A healthy company is one with stable, growing cash flow and earnings. To view a company's quarterly and annual earnings and its free cash flow, pull up the company's description page by searching the name or ticker on the U.S. News website and look under Company Vitals.
Use the Payout Ratio to Find Sustainable Dividends
Also available under Company Vitals is the dividend payout ratio, which calculates the proportion of the firm's earnings paid as dividends.
The payout ratio is another indicator of the sustainability of a firm's dividend policy. A company that pays out too much of its earnings can't expect to sustain both its dividend and its growth.
Research by Brentview Investment Management found that the companies with the highest payouts and dividend yields not only underperformed the S&P 500 during the March 2020 sell-off, but also lagged the overall market for the calendar year. Additionally, some of these same companies ultimately cut their dividends as the year progressed.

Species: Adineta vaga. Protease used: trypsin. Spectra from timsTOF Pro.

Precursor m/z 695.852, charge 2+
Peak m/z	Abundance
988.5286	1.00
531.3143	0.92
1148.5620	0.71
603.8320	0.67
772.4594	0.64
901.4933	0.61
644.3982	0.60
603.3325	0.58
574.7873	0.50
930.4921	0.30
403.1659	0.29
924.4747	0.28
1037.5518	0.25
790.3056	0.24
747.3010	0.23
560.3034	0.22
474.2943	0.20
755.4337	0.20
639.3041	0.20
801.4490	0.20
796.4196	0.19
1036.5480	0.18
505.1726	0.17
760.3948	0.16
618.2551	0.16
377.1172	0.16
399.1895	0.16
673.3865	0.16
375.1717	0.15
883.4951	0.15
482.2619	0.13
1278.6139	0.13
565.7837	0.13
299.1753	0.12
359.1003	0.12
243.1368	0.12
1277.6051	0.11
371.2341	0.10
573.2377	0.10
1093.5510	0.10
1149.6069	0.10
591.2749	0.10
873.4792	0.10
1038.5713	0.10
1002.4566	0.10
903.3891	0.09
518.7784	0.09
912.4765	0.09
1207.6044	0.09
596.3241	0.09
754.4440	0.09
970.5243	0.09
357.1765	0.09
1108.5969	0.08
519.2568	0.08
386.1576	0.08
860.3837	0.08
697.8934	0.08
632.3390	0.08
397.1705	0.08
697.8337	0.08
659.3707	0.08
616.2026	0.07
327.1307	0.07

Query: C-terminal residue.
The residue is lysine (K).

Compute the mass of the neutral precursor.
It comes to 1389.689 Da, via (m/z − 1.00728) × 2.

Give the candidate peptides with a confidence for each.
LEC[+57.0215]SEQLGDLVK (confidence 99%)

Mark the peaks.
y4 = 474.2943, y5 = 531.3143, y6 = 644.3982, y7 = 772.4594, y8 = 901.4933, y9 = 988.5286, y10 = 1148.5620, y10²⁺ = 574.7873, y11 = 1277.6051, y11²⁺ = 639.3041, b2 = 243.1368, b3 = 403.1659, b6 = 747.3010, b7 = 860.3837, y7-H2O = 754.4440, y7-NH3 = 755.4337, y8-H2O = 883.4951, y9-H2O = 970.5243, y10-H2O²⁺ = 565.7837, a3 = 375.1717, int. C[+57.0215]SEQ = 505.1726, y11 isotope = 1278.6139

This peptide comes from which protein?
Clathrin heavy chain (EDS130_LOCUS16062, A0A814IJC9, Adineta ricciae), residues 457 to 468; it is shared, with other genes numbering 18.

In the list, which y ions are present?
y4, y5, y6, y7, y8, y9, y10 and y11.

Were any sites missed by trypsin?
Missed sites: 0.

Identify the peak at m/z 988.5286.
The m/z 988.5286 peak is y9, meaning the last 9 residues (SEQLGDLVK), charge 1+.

"In today's environment, dividend yields ranging between 1% and 3%, coupled with payout ratios in the 10% to 40% range should have a greater likelihood of not only surviving in the near term without cuts, but potentially thriving in the future with dividend growth longer term," Gomez says.
This modest payout ratio works to an investor's favor because the company is then able to reinvest the rest of its earnings. If that reinvestment is successful and the business grows, then the following year, when the company again pays a dividend, the dividend is larger because the earnings for the year are higher.
Look for Dividend Growth
A sustainable dividend with growth potential is like hitting the jackpot. If you get both, you can create an ever-increasing income stream from the stock, which is something bonds, with their fixed coupon rates, can't provide.